Game Gear ROMs

Console History: Sega Game Gear

As mobile gaming was taking off in the early nineties, Sega was playing catch-up to Nintendo’s Game Boy. Released in 1990, a year after the Game Boy, the Sega Game Gear packed all the specs to be a monster of mobile gaming console, but it just couldn’t beat out the Game Boy.

Today, the Game Gear is emulated on Android devices and other modern systems out of a feel for nostalgia. Despite being discontinued in 1996, never to see a proper successor (unless you count the awkward, short-lived, North America-only Sega Nomad), the Game Gear garnered a legion of dedicated fans within the 11 million units it sold. Plus, it doesn’t hurt that it had some really great games.

When competing against the Game Boy, Sega marketed it as the cooler and technologically superior product. This was actually pretty true. It was essentially a handheld Sega Master System, packing all the power of that gaming system into a handheld device. Not to mention that it had a beautiful, backlit color screen that blew the Game Boy’s grayscale screen out of the water.

Still, those specs came at a price. Even though it was more expensive than the Game Boy, its battery didn’t last nearly as long. The Game Boy could go over thirty hours on four AA batteries, but the Game Gear required six AA batteries to make it only 5 hours at the most. That would burn through a lot of batteries quickly, and almost defeats the purpose of a mobile device if you need to carry around a bag full of batteries.

The advantage of emulation, however, is that batteries are no longer a problem. Now you can get the full power of the Game Gear with none of the drawbacks. Plus, with games designed for a mobile device, the games are generally easier to handle than Master System games while using an Android device. Many Game Gear titles were actually just Master System ports, but they accounted for the smaller screen size and button layout. The Game Gear actually retained a horizontal gamepad which was easier to hold than Nintendo’s Game Boy.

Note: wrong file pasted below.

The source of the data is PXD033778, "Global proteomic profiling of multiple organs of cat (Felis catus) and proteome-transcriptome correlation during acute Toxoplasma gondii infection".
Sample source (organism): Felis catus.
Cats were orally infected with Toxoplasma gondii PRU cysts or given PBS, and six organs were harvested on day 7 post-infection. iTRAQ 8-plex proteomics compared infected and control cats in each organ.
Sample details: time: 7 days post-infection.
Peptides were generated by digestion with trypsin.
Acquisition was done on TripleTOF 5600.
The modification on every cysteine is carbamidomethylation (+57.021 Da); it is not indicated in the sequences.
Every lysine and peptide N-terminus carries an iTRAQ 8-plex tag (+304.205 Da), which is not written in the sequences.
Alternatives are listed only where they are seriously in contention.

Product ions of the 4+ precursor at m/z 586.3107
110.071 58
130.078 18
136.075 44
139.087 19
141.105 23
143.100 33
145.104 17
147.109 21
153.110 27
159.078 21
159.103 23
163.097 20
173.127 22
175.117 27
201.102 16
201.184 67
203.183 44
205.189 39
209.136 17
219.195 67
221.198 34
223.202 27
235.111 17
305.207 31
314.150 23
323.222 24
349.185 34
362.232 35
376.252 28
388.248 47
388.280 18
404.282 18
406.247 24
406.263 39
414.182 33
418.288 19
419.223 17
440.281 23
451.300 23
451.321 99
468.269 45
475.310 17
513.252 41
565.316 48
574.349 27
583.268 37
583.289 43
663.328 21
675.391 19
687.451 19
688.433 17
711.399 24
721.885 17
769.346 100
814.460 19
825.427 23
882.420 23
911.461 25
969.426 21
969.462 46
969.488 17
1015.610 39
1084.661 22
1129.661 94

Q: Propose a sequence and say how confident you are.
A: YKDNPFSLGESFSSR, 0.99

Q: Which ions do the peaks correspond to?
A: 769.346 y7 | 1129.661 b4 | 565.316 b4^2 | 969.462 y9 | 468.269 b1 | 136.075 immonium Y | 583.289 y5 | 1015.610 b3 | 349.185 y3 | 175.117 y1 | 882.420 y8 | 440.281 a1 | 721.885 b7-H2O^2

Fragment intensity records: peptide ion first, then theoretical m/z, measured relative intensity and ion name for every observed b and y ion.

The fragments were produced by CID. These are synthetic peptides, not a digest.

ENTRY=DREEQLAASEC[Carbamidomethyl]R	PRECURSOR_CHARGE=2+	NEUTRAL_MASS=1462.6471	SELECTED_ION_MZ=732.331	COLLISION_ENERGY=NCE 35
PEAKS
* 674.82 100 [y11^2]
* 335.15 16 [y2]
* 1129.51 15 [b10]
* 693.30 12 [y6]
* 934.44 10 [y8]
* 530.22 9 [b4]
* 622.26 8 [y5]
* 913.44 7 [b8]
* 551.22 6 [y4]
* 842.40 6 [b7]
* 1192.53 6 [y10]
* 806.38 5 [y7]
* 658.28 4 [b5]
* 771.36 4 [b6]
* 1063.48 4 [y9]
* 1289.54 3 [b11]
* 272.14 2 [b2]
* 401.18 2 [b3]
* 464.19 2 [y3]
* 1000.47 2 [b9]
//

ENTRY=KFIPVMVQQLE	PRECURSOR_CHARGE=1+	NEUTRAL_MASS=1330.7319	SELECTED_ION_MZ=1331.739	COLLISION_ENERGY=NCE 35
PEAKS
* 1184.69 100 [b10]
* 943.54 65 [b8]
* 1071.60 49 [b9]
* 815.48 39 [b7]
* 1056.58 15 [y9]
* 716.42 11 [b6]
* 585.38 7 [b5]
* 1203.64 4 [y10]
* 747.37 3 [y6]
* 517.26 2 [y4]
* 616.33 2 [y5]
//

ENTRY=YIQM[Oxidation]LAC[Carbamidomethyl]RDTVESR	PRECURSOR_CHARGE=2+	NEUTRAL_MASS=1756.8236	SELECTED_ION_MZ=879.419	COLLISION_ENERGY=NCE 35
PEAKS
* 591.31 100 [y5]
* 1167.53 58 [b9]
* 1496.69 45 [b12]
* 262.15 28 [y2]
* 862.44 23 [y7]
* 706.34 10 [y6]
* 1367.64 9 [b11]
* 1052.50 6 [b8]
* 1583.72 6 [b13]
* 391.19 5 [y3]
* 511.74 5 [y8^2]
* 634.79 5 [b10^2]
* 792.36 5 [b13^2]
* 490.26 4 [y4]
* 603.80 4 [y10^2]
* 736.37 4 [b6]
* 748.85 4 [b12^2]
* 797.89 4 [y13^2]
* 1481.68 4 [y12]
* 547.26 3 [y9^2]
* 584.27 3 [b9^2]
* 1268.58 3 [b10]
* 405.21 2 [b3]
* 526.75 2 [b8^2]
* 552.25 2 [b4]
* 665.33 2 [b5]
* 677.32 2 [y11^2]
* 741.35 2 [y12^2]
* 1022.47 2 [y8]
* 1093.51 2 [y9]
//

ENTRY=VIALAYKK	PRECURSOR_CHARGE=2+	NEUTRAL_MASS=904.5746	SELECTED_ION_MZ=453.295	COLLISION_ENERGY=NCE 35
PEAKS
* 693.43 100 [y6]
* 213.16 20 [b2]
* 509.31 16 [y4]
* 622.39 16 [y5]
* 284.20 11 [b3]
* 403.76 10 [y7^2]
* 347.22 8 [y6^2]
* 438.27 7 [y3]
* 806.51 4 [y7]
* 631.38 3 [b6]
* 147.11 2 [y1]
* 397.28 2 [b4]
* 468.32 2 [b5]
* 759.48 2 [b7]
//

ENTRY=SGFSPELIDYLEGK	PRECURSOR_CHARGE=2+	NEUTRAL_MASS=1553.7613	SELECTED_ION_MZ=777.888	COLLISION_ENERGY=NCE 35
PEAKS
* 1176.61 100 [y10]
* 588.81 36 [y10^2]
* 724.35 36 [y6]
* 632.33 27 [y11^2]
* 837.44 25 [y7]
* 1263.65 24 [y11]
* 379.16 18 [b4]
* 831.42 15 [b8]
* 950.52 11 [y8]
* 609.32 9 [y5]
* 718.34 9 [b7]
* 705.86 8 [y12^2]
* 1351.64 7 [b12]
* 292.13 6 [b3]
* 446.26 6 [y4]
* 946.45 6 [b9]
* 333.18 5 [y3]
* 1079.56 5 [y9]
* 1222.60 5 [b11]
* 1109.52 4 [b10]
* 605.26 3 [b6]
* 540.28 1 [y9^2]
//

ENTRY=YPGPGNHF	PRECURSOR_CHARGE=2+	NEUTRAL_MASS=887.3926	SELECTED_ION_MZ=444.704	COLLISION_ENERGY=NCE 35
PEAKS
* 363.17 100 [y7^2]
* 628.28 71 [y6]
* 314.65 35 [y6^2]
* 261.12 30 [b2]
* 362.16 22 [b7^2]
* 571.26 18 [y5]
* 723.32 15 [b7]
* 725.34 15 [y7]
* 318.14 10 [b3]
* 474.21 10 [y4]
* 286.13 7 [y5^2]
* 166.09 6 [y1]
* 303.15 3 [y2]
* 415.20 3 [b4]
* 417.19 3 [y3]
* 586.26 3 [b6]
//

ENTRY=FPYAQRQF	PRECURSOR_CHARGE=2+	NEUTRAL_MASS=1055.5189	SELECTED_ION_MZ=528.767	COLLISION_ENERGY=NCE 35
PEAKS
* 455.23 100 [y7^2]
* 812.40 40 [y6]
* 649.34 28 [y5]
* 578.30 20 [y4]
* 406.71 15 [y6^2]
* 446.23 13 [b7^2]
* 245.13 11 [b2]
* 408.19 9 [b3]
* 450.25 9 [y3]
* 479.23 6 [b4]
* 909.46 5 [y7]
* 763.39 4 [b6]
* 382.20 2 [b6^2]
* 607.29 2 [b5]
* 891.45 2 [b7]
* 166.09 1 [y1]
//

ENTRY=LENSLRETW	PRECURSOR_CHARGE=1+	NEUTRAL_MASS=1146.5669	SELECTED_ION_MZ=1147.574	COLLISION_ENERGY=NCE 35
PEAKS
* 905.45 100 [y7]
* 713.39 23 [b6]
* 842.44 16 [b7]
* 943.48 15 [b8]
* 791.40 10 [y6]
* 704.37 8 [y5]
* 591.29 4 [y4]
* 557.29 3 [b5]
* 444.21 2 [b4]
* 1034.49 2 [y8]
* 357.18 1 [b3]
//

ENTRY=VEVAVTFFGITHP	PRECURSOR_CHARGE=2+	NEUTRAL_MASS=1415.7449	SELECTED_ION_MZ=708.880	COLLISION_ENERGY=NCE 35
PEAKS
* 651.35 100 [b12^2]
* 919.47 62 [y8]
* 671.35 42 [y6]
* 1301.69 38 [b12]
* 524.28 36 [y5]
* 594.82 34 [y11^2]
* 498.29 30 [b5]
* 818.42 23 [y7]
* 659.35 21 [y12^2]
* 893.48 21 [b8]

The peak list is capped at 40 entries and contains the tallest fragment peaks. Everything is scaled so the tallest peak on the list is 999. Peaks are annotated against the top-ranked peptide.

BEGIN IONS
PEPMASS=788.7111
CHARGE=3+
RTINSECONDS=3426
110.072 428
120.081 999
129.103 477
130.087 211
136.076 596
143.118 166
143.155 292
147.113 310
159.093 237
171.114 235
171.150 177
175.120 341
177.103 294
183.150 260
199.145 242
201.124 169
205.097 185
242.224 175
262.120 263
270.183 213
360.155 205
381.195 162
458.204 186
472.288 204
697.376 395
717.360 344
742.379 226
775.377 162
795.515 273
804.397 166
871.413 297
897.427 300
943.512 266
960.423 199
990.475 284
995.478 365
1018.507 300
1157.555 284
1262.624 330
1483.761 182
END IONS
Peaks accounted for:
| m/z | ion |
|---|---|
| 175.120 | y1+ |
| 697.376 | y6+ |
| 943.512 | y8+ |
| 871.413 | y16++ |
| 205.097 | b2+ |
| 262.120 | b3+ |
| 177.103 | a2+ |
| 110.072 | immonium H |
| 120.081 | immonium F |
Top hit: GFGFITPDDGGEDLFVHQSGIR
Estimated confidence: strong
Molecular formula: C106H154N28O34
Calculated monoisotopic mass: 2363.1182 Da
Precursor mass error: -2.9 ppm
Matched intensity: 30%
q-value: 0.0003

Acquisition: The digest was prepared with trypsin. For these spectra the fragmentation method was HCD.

As far as games are concerned, the Game Boy got over 1,000 titles in its lifetime, while the Game Gear got just over 300. But don’t let the quantity fool you, the Game Gear’s titles were nothing to laugh at. Classic titles like Land of Illusion Starring Mickey Mouse, Prince of Persia, Sonic the Hedgehog, Dragon Crystal, Street Rage 2, and more all brought out the best in the Game Gear. You haven’t truly experienced Sonic the Hedgehog until you play this classic.

It’s only successor, if you could call it that, was the Sega Nomad — a North America-only handset that was essentially a mobile Sega Genesis. The Game Gear was Sega’s last worldwide handheld gaming device, and with only two buttons compared to the six buttons on Nomad, it is simpler to emulate on modern devices. The console itself had a few optional and strange peripherals including a TV tuner that allowed users to watch TV on the tiny 3.2 inch screen. An unusual addition, no doubt, but one that separated it even more from the Game Boy. Also available was an accessory that magnified the screen to make it appear bigger for those who disliked squinting at the tiny screen. You could even connect two Game Gears with a cable for multiplayer action.

If you’ve never stepped outside of the Nintendo bubble, give it a try. Nintendo has some great games and devices, but give the Game Gear and some of its unique games a try and you won’t regret it. This device sold 11 million units for a reason. It may have lost to the Game Boy in the long run, but it had a great run for a while and will continue to live on in emulators for years to come.